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Put the scientific method in order (7 steps)
- 1. Identify the problem'
- 2. Gather information
- 3. State a hypothesis
- 4. Design and carry out an experiment
- 5. Make observations
- 6. Organize and analyze data
- 7. State conclusion
What is a theory?
A hypothesis that has been tested and supported by a great amount of evidence over a long period of time
What is a law?
A statement describing (but not explaining) a natural event or phenomenon
What is a hypothesis?
A suggested explanation to a problem or observation based upon known information
What is a variable?
Anything that can affect the results of an experiment
What is an experiment?
Used to test a hypothesis
What is a control?
A part within the experiment that is maintained without change in order to provide a comparison for the part of the experiment containing the variable
What is data?
Observations and measurements made during an experiment
What is a conclusion?
A summary that explains whether or not the data support the hypothesis
What is an application?
A new use to which results are put or new technique developed
What does the nucleur membrane do?
It holds the nucleus together and controls movement into and out of the nucleus
What is the endoplasmic reticulum and what does it do?
- It is the surface for chemical activity
- It serves as a pathway for the transport of materials throughout the cell; also associated with synthesis and storage
What are the genes?
Units of heredity
What are the lysosomes?
What do the ribosomes do?
Make proteins/ the site of protein synthesis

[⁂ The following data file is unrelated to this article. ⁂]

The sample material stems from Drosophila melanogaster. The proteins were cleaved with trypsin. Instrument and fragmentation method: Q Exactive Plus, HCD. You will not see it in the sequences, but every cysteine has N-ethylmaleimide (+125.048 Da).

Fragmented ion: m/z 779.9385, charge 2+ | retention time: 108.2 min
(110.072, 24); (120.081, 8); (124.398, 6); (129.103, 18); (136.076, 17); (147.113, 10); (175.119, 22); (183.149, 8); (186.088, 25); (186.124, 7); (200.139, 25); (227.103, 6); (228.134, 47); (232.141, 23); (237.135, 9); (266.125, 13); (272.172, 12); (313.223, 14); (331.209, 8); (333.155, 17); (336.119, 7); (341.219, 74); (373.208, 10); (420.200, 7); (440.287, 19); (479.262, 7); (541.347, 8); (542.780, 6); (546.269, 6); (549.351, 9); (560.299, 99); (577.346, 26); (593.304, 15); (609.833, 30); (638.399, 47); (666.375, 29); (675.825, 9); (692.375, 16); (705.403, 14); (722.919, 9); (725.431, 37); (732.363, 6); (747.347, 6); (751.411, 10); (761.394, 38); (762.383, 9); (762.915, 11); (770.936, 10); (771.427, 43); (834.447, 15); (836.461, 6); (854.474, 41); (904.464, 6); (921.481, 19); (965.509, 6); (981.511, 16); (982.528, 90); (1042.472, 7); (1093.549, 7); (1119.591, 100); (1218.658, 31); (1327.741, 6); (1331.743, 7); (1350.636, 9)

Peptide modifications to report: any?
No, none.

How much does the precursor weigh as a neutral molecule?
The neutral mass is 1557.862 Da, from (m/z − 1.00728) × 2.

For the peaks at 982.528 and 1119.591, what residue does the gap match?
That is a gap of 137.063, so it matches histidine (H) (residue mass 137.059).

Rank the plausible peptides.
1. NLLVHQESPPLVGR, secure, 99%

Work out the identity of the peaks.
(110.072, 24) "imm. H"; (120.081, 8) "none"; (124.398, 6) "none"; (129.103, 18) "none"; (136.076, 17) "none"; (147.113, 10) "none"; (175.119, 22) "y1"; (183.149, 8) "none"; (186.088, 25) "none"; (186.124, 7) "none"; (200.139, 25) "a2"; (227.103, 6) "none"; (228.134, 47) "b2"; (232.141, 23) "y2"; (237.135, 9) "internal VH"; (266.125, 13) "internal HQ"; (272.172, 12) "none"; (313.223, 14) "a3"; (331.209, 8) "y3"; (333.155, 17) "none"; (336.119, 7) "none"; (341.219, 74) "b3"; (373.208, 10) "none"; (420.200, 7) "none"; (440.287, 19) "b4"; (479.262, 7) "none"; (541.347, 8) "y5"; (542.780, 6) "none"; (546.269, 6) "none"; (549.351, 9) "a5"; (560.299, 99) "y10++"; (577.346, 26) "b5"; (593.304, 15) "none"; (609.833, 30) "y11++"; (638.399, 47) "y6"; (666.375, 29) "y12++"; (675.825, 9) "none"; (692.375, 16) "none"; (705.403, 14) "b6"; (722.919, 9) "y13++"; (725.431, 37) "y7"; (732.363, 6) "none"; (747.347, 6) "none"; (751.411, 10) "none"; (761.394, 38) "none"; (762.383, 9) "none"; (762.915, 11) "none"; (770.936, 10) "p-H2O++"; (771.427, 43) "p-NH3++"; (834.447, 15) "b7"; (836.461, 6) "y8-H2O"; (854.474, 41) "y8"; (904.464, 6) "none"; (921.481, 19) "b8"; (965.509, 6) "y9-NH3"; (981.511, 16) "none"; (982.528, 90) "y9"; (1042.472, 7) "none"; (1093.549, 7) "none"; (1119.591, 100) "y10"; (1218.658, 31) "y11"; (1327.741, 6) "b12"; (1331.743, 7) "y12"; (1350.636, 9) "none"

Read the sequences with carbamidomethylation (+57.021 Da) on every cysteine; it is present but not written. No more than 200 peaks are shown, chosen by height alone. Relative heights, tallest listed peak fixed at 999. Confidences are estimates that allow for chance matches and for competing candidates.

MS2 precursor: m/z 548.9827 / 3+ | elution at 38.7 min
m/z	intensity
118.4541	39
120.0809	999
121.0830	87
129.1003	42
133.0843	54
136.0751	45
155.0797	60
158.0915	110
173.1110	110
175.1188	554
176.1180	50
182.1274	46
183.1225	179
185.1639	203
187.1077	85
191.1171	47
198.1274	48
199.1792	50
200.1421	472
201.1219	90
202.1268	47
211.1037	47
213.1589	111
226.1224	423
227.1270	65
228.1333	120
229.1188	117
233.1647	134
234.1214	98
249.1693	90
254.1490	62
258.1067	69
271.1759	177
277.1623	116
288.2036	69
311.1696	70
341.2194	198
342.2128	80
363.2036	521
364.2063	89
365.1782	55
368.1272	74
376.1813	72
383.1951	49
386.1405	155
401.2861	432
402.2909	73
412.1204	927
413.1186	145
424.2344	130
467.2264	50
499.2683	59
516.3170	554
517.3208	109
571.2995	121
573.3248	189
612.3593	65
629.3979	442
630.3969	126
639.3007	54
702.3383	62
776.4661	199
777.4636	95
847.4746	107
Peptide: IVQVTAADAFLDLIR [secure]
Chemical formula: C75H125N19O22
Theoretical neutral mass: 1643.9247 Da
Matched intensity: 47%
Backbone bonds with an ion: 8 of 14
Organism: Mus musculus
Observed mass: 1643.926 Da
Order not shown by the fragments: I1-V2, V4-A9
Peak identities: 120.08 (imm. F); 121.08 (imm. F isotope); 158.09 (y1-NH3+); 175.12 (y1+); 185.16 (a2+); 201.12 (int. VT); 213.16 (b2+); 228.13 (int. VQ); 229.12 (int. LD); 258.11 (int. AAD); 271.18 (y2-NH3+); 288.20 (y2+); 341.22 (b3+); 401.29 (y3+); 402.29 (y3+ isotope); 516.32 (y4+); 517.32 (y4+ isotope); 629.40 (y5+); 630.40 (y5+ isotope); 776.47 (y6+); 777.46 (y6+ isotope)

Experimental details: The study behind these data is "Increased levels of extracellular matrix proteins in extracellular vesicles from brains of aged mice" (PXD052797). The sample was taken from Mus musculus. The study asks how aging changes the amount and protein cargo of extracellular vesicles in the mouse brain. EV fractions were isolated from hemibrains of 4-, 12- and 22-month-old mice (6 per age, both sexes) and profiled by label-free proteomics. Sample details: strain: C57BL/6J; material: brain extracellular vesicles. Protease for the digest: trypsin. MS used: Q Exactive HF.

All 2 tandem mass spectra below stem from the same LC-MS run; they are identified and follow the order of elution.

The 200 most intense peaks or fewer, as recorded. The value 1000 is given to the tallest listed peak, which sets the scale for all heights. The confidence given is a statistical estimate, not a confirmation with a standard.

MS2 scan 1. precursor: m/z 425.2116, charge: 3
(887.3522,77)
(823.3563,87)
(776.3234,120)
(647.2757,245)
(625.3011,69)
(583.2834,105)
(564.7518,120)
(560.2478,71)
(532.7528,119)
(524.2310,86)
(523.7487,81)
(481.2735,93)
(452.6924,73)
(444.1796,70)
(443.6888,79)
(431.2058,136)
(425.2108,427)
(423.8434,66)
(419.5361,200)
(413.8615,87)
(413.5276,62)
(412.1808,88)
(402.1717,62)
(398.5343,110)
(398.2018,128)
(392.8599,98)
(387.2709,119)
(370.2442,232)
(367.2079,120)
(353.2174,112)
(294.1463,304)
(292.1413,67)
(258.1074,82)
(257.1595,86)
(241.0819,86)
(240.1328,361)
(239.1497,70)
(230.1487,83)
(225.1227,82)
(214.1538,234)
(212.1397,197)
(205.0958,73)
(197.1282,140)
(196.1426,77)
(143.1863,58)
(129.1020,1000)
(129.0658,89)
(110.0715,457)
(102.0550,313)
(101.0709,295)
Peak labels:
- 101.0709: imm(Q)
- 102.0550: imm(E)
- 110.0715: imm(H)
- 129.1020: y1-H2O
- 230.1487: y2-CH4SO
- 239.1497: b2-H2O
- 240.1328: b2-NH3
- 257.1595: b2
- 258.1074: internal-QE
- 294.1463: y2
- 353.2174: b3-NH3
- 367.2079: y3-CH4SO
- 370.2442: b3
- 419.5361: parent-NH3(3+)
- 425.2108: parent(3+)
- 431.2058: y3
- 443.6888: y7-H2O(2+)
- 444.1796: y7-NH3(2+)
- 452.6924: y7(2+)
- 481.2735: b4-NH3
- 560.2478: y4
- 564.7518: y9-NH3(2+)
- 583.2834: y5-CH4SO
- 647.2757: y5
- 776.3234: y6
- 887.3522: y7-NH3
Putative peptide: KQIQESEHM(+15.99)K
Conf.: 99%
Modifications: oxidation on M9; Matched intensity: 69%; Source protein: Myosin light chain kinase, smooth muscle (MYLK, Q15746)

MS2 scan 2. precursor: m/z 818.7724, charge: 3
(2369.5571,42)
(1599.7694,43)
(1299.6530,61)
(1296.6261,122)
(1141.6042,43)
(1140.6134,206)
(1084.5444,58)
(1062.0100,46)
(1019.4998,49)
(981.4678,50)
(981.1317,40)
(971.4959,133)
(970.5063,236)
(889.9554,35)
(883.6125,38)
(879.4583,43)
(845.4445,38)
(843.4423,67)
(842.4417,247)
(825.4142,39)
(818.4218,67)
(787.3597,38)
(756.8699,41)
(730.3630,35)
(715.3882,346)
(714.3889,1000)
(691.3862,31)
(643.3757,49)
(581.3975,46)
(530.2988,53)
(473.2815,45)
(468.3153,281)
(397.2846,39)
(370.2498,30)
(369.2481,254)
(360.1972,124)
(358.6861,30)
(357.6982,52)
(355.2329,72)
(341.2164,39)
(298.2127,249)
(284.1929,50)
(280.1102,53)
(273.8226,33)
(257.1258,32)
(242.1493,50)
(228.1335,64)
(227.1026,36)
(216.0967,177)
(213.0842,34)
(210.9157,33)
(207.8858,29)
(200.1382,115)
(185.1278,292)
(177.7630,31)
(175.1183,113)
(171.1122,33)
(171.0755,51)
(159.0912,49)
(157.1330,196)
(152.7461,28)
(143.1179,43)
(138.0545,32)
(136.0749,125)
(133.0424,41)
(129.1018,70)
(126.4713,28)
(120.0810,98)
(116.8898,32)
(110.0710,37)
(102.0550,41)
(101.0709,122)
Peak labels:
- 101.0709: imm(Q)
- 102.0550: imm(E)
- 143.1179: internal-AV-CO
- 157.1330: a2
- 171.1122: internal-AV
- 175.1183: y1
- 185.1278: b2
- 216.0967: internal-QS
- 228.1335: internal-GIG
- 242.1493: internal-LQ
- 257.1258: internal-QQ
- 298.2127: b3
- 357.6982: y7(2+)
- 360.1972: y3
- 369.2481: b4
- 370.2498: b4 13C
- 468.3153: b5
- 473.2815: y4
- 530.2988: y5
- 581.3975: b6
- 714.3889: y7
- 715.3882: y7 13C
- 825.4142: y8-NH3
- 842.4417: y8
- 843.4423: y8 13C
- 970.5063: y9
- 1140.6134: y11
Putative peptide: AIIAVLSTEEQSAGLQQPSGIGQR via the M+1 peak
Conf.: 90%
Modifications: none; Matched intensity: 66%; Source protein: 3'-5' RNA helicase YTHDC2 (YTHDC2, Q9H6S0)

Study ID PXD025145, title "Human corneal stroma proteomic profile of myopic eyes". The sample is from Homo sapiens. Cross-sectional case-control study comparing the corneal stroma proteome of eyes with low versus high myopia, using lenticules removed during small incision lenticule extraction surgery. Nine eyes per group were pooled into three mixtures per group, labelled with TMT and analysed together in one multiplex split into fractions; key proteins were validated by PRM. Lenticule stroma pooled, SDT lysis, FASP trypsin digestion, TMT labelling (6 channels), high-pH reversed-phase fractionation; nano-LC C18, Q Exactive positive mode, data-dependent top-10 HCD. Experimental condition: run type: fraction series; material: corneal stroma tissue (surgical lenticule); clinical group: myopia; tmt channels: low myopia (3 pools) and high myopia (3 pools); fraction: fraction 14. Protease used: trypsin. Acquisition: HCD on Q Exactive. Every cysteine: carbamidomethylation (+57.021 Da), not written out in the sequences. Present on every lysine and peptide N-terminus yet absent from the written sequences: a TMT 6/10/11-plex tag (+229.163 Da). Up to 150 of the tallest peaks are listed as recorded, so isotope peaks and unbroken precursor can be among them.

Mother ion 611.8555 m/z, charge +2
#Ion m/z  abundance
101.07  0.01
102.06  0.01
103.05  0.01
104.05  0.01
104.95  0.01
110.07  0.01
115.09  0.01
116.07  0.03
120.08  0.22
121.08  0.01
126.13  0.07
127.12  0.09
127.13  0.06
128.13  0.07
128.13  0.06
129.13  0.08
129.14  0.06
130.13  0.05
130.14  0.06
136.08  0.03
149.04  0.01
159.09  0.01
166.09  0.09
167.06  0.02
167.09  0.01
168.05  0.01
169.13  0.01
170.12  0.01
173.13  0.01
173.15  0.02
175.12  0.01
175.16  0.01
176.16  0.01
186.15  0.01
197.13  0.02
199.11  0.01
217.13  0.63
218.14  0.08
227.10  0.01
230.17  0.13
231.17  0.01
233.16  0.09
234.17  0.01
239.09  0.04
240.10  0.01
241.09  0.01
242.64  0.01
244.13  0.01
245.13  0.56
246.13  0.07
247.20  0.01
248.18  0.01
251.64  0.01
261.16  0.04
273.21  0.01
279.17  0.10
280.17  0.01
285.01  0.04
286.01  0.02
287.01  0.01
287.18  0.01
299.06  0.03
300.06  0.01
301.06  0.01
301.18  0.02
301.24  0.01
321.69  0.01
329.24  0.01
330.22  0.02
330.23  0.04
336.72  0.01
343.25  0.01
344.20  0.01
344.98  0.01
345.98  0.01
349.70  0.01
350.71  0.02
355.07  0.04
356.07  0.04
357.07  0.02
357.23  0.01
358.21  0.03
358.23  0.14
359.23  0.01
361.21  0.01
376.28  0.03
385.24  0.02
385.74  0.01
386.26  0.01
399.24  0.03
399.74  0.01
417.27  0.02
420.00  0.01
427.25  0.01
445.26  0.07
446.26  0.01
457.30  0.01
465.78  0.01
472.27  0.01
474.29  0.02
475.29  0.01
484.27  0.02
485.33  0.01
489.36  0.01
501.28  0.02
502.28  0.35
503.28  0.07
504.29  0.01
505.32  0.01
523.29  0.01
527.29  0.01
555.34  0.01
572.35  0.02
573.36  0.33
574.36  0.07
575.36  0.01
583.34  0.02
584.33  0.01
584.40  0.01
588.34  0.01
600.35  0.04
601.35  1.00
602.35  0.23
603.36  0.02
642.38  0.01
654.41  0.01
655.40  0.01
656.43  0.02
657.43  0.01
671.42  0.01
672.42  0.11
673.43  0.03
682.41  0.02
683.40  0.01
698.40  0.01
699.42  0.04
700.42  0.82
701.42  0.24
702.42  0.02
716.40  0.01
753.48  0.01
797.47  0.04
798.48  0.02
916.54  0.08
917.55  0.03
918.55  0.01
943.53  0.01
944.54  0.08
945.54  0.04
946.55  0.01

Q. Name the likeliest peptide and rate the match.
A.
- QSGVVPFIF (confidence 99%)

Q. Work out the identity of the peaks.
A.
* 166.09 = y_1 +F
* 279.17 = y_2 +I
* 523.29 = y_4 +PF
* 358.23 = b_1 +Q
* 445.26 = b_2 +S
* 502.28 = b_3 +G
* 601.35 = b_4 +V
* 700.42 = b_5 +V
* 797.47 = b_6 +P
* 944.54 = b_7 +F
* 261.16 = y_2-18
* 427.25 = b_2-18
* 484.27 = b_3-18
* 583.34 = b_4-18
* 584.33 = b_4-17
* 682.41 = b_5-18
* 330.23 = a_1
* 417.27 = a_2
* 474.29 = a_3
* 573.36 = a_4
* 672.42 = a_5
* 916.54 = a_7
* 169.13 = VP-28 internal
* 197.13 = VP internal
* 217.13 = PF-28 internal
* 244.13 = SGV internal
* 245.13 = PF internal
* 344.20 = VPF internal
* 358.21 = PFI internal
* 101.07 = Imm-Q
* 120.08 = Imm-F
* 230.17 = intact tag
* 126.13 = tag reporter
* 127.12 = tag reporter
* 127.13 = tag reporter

What are the centrioles do?
Responsible for cell division
What are the microtubules?
microscopic cylinders that support and give the cell shape
What does the cell wall do?
- Shapes and supports a plant cell
- It provides protection
What do the Golgi Bodies do?
- Store and release chemicals
- Packages and secretes the products of the cell
What do the chloroplasts do?
- Makes food for plant cells
- Site of photosynthesis
What is the nucleolus and what does it do?
- A spherical body within the nucleus
- Site of production of ribosomes
What does the cell membrane do?
Controls entry into and out of the cell
What does the chlorophyll do?
Traps light and is used to produce food for plants
What are found in the nucleus?
What does the nucleus do?
- Chromosomes are found here
- Serves as the control center for cell metabolism and reproduction
What is the cytoplasm?
- A jelly-like substance within the cell
- It contains many minerals involved in cell metabolism
What are the chromosomes and what do they do?
- Rod-shaped bodies that carry genetic information
- Contains code which guides all cell activities
What are the nucleur pores?
Minute holes in the nuclear membrane
What are the mitochandria?
The "powerhouse" of the cell
What is a vacuole and what does it contain?
- Fluid filled organelles enclosed by a membrane
- Water, stored food, and dissolved minerals
What is does plastid do?
Stores food or contains pigment
What is a hypotonic solution?
When there is more salt inside the cell so water goes into it
What is an isototonic solution?
When there is an even amount of water and salt
What is a hypertonic solution?
When there is more water outside of the cell so the water goes out of the cell
What is photosynthesis?
The process some organisms are able to use by which they convert light energy to chemical energy
What is the Calvin cycle?
The main method photosynthesizing organisms use for carbon dioxide fixation
What is the Krebs Cycle?
A set of chemical reactions that break down pyruvate, producing electron carriers for an electron transport chain that powers ATP production
What is cellular respiration?
The process cells use to produce energy from carbohydrates